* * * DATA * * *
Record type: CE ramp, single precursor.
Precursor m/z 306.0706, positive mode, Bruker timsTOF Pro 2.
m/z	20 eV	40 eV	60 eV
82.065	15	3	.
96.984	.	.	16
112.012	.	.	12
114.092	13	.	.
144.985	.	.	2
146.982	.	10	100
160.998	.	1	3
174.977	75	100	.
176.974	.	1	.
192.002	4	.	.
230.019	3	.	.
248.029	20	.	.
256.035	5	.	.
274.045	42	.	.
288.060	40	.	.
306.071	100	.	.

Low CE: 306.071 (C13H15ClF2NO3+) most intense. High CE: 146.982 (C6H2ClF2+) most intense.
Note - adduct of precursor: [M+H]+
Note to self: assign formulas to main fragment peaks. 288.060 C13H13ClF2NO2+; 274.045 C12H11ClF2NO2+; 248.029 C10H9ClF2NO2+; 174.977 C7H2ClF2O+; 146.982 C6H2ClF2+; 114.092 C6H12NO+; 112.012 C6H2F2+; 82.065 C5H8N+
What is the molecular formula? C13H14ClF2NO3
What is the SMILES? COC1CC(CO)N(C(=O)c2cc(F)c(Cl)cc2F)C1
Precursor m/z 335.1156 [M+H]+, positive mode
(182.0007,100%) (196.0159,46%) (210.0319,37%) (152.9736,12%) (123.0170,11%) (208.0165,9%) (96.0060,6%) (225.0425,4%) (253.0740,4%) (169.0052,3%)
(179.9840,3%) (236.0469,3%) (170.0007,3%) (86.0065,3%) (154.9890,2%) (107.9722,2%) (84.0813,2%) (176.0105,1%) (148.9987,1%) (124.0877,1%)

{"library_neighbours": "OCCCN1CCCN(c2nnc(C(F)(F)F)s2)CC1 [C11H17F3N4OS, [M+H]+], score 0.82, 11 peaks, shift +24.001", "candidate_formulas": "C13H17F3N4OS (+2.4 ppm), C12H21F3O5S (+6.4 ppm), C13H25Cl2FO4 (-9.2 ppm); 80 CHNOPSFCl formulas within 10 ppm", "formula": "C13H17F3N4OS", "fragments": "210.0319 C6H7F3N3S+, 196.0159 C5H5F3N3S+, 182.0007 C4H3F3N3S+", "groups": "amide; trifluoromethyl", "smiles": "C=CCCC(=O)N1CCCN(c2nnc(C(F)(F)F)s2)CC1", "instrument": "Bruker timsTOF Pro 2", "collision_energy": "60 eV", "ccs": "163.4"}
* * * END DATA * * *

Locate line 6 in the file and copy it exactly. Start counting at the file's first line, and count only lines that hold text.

112.012	.	.	12